EMR Data Archival Whitepaper Addressing Legacy Healthcare Information Technology Application Decommissioning & System Consolidation
As new healthcare information technologies emerge, critical data remains locked in decommissioned legacy systems, forcing Healthcare Organizations (HCOs) to dedicate IT resources on maintenance of obsolete systems. More hospitals are migrating to new clinical and financial health IT systems such as Epic, MEDITECH and Cerner, while legacy applications house vital data required for data retention compliance and financial management. Because the decision to decommission can impact many people and departments, organizations require a well-documented plan and associated technology to ensure data integrity.
Archiving creates the opportunity to realize immediate return on investment (ROI) as legacy systems are often maintained merely to reference historical data. This compliance is expensive and comes with a high total cost of ownership. Our studies show that HCOs that archive their data typically have an 80-95% savings over maintaining their existing system licenses and infrastructure.
It may seem a major and rather impossible detail to overlook, but defining and knowing what will be considered the legal medical record for your organization is critical. Consider and understand the following drivers that will impact and drive data archival scope specific to both the industry and your organization:
- Define Your Legal Record: Identify and prioritize all of the required data sets that need to exist and/ or complement each other in an eDiscovery, audit, or general data retrieval scenario. Call out any niche or custom data sets that will need to be included as part of the legal record.
- State & Federal Requirements: Understand the common requirements set forth both at the Federal and your local State levels. Patient modalities such as ambulatory and inpatient may have unique requirements within the same state or even at the specialty level (e.g., Pediatrics).
- Data Purging: Know what your strategy and process is for purging data records that have exceeded the required retention requirements. Of course maintaining all records overtime is possible, but it comes with the bearing of potential costs for data and patient storage. In order to begin establishing a cost baseline and potential ROI outlook for an EMR data archival project it’s important to know at what rate patient records may be purged from an archive.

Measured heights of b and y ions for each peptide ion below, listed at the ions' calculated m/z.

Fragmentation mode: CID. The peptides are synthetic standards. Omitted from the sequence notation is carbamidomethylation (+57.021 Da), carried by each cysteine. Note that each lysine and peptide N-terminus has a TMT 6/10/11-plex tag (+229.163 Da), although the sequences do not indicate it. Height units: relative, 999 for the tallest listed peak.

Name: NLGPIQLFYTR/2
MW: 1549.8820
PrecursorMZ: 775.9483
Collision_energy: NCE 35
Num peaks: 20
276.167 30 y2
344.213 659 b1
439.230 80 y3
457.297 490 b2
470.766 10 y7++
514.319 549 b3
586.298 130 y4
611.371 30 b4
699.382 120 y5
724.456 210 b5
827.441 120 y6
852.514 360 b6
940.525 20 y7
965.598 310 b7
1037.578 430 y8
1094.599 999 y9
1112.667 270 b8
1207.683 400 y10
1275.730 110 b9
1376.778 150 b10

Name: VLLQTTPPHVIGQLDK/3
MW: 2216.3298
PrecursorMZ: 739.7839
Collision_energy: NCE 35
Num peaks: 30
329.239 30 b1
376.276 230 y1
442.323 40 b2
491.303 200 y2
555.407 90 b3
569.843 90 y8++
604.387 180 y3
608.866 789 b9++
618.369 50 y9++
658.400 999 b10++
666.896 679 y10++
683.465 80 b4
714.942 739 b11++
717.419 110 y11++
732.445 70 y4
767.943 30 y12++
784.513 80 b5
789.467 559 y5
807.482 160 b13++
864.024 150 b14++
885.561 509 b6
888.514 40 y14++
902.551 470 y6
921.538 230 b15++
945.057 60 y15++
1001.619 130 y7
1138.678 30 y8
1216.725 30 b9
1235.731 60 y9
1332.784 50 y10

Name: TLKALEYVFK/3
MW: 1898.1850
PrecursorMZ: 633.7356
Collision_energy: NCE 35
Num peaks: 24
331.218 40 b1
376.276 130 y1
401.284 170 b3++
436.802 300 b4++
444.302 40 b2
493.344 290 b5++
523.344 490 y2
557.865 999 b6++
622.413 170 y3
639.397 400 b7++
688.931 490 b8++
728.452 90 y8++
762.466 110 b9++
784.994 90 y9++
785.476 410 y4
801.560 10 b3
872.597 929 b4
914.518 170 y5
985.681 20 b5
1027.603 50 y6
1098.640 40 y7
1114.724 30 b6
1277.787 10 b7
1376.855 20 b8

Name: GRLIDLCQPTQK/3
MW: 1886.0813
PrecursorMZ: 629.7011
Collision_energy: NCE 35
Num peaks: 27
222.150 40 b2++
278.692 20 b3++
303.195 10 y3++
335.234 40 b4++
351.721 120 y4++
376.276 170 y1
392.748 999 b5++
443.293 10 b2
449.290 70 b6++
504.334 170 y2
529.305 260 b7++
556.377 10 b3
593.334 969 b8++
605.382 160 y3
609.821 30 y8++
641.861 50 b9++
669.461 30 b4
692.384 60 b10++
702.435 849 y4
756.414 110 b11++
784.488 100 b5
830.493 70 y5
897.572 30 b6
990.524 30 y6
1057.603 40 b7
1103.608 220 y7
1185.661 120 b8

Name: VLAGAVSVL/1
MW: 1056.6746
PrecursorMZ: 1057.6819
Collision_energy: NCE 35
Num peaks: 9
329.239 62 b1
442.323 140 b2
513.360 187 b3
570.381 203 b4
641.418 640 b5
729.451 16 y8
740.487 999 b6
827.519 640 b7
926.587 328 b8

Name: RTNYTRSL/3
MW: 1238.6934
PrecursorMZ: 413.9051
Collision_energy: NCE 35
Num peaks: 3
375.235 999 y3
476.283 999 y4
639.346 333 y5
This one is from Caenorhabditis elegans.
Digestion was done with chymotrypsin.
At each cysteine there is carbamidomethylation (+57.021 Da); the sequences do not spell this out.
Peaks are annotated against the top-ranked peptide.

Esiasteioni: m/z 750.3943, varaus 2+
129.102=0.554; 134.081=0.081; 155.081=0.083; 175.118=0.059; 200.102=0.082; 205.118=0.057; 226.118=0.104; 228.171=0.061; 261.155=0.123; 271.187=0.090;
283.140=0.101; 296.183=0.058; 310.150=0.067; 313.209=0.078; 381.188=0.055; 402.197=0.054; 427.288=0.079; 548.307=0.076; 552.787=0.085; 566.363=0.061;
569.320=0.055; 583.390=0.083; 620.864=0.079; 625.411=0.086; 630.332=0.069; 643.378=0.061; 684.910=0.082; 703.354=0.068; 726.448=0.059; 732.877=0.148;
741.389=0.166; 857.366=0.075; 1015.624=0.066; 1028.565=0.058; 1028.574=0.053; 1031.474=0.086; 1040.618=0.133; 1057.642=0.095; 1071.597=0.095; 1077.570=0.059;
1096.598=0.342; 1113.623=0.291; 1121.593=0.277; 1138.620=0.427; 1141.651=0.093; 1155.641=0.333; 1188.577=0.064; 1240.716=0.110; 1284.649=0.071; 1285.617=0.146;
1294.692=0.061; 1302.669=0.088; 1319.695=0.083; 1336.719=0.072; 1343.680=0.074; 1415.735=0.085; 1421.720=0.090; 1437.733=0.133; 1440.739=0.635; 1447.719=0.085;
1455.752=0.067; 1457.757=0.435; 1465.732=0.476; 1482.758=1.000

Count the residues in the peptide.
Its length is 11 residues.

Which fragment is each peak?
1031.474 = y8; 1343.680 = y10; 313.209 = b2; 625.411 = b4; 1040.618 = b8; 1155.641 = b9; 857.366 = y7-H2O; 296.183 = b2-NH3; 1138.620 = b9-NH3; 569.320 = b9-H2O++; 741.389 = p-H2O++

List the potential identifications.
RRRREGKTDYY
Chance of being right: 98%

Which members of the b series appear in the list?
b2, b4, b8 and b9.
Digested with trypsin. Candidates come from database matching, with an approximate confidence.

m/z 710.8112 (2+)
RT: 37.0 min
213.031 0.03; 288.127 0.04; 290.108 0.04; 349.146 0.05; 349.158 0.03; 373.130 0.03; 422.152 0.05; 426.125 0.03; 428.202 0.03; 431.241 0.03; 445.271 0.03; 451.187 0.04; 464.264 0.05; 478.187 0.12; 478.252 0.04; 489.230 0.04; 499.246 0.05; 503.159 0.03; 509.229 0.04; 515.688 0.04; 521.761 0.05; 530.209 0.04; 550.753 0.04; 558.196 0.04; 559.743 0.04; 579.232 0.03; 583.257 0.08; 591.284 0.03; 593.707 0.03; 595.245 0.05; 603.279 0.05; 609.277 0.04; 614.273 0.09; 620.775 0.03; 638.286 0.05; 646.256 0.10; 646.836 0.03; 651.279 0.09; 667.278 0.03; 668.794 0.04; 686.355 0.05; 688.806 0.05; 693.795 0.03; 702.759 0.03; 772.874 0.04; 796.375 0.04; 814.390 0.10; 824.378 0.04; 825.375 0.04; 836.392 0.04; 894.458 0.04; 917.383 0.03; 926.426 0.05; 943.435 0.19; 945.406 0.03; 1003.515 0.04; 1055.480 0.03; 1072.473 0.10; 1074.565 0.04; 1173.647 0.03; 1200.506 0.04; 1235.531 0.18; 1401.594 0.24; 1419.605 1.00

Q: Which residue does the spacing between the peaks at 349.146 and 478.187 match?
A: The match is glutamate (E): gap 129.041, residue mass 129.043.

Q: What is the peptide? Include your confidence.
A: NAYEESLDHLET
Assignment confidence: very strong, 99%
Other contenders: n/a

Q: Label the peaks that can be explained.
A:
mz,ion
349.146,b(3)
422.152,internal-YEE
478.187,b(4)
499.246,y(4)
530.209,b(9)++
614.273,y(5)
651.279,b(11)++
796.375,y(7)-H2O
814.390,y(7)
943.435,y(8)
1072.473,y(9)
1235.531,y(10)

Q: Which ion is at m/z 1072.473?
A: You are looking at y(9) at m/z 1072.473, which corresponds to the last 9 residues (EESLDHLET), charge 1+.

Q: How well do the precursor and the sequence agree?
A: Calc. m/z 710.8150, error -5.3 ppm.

- Practice Management: An area of critical scope and impact that will play a key role in maintaining ongoing relationships between clinical and financial data i the practice management system. There are almost certainly patient populations that may have been excluded from previous data conversions, but that fall into immediate data archival scope. Don’t just consider what exists in your current systems today, but also consider data (such as deceased patients) across all IT systems and the state of its generation.
- Ledger Requirements: A step up from patient level financials and practice management patient-driven data is ledger data. This data can typically be balance sheet oriented and provide balances, budgets, forecasts, and the overall condition of the bottom line in various aggregate fashions. This can be standalone applications, sub-modules of practice management systems, or even warehouse based data. Take the opportunity during a data archival initiative to prioritize and plan out how this data will need to be maintained in order to support the organization’s operational insight post-archive.
Download the full whitepaper for more information and resources regarding retiring healthcare legacy systems, EMR data archival: reducing costs, compliance & maintaining access.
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